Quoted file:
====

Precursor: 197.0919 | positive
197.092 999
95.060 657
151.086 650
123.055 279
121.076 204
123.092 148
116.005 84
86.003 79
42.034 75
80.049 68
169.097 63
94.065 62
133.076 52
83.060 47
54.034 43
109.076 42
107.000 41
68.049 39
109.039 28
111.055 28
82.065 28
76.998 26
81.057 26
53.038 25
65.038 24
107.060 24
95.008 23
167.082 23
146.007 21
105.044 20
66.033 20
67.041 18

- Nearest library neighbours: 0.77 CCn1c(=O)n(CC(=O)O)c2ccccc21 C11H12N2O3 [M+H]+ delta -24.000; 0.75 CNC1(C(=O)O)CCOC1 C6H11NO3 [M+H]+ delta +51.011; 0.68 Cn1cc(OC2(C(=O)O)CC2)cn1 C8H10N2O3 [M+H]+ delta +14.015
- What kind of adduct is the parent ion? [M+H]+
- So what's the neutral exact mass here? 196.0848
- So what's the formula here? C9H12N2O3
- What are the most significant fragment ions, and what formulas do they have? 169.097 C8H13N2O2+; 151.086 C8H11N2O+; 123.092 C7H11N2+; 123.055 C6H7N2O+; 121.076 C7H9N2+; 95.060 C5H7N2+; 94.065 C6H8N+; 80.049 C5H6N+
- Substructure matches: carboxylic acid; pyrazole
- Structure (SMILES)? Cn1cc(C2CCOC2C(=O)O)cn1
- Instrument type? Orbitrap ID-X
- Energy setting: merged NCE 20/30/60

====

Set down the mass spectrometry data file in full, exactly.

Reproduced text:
Precursor: 197.0919 | positive
197.092 999
95.060 657
151.086 650
123.055 279
121.076 204
123.092 148
116.005 84
86.003 79
42.034 75
80.049 68
169.097 63
94.065 62
133.076 52
83.060 47
54.034 43
109.076 42
107.000 41
68.049 39
109.039 28
111.055 28
82.065 28
76.998 26
81.057 26
53.038 25
65.038 24
107.060 24
95.008 23
167.082 23
146.007 21
105.044 20
66.033 20
67.041 18

- Nearest library neighbours: 0.77 CCn1c(=O)n(CC(=O)O)c2ccccc21 C11H12N2O3 [M+H]+ delta -24.000; 0.75 CNC1(C(=O)O)CCOC1 C6H11NO3 [M+H]+ delta +51.011; 0.68 Cn1cc(OC2(C(=O)O)CC2)cn1 C8H10N2O3 [M+H]+ delta +14.015
- What kind of adduct is the parent ion? [M+H]+
- So what's the neutral exact mass here? 196.0848
- So what's the formula here? C9H12N2O3
- What are the most significant fragment ions, and what formulas do they have? 169.097 C8H13N2O2+; 151.086 C8H11N2O+; 123.092 C7H11N2+; 123.055 C6H7N2O+; 121.076 C7H9N2+; 95.060 C5H7N2+; 94.065 C6H8N+; 80.049 C5H6N+
- Substructure matches: carboxylic acid; pyrazole
- Structure (SMILES)? Cn1cc(C2CCOC2C(=O)O)cn1
- Instrument type? Orbitrap ID-X
- Energy setting: merged NCE 20/30/60